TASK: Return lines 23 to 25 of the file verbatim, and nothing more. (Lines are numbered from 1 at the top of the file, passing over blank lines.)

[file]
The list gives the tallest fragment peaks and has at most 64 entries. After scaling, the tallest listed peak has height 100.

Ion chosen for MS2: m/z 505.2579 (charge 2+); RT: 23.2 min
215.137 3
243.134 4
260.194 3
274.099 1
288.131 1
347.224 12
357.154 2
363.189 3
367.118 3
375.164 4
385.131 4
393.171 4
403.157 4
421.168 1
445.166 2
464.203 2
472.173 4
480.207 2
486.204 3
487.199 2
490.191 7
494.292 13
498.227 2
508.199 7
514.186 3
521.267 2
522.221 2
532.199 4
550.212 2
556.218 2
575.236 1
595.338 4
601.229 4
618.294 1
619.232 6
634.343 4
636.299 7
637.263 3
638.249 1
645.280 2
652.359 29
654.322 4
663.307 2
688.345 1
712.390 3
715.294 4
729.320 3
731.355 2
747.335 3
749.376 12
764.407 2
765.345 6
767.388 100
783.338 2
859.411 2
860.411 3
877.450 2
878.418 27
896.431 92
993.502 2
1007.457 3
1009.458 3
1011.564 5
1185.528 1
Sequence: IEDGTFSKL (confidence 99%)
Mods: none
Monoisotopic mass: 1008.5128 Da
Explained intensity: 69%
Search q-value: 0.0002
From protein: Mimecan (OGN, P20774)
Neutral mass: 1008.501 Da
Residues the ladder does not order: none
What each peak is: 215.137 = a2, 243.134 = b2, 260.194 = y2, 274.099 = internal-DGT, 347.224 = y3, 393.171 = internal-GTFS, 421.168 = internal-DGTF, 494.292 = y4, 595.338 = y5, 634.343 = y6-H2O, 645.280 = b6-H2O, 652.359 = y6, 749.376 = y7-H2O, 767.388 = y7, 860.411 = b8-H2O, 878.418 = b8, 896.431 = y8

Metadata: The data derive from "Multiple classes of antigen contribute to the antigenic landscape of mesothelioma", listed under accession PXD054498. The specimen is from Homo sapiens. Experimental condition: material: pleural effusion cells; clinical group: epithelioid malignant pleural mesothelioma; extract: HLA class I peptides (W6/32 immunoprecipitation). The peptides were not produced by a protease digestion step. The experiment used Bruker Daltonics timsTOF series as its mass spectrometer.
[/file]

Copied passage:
490.191 7
494.292 13
498.227 2